Color & Tone – If you mix your paint on a dark brown, then go to place the same paint onto a white canvas it will not appear the same.  It helps to have a palette close to the color and tone of your working surface. Of course one option is to paint your canvas a closer value to the color of your palette. But this is not always an option.

Shape & Size – Rectangle or kidney shape are the most common.  A rectangle fits well in a paint box, while a kidney shape can fit more comfortable on the hand. Either way, in the end it is a personal preference.

Organizing Your Palette – How you place your paints on your palette is up to you. Some prefer light to dark, while others favor cool to warm.  Or even a random fashion, it is your call. It is only important that it makes sense to YOU.

Tips:

  • Place your colors along the outer edge so you have an open area in the center for mixing.
  • Start with fewer colors and add as you go, particularly if you are a beginner, so as to not waste paint.
  • Consider placing the colors the same location each time to build a reliable routine.

Note:  There is a new vertical palette on the market that intrigues me.  I haven’t tried it yet, but would like to soon. It is a vertical glass surface placed next to the painting, side-by-side.

These are designed by artist David Kassan and I believe they are available only online. If anyone has tried this I would love to hear your thoughts!

Painting In Oil – Part Two – Mediums

This week’s studio update is a bit different. I took a couple of days off to help move our oldest daughter and her family to Wichita. On the drive back I meandered and found a few interesting sites :0)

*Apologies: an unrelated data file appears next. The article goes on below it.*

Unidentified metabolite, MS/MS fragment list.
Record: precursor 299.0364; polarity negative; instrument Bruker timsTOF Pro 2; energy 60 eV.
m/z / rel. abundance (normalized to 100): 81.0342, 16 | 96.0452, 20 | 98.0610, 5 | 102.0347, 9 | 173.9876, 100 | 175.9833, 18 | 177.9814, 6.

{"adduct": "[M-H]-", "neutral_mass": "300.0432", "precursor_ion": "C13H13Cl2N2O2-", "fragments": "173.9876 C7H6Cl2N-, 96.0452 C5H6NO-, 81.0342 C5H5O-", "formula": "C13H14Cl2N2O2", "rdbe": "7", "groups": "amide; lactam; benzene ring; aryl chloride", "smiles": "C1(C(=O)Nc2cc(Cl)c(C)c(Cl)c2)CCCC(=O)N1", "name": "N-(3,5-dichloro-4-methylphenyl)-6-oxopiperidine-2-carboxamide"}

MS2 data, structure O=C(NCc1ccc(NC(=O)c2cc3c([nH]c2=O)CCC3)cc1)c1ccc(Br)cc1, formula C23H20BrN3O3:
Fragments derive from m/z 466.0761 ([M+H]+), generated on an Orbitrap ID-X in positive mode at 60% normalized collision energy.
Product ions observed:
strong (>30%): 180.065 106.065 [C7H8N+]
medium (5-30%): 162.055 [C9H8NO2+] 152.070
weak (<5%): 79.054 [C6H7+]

It does a spirit good to get out and explore a bit from time to time!

Yes Toto, we ARE in Kansas!

"Needle in a Haystack" Note there is actual rope (thread) hanging from the needle. :)

“Needle in a Haystack” Note there is actual rope (thread) hanging from the needle.

Taken at "Jurassic Art" in Rose Hill, KS

Taken at “Jurassic Art” in Rose Hill, KS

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Taken at “Jurassic Art” in Rose Hill, KS

Jurassic Park

Taken at “Jurassic Art” in Rose Hill, KS

I also ventured past “Sculpture Hill” which features the art of Frank Jenson. Sadly, I did not get any pics due to my own poor planning and my selfish desire to not get ran over by a roaring semi. But you can see his work at the Sculpture Hill website. And of course you can see a couple of his sculptures in front of one my favorite places, the Chanute Depot. The depot houses both the Safari Museum and the Chanute Public Library.

Frank Jensen Sculpture in Chanute, Kansas

Frank Jensen Sculpture in Chanute, Kansas

Meanwhile, inside the studio there is a new item on the easel I will share next week.

Two commissions are being painted at the moment. The plan is to wrap them up by the end of the month.

In about six months time I think we need to look at increasing prices. So just a heads up!

pup

Underpainting 8X10″

girls

Oil on Canvas 9X12″

I have an obsession with chandeliers and things sparkly.  I took some time yesterday to take a few reference images for a future project at a local shop. The last one, the little black chandelier, I am thinking would look cute in my studio/office. 🙂

chand3 chand4chand5

mediumsMediums used with oils modify the character of the paint.  I personally like to not have my paint dry too quickly, unless it is an underpainting, and with a medium I have more control over this factor. I prefer to work wet-in-wet whether I return to the canvas an hour later or twenty-four.

Linseed Oil – Made from the flax plant it is the binder used in most oil paints.  There are a number of different types due to consistency, color and drying time.

  • Refined – An all purpose medium.
  • Cold Pressed – Dries a little faster than refined and is considered to be of better quality than Refined.
  • Stand Oil – Thicker with a slower dry time, to touch in one week.
  • Sun Thickened – Syrupy version thickened by leaving a slightly open container of Linseed Oil in the sun (Is actually a bit more complicated than that, but for our purposes here….)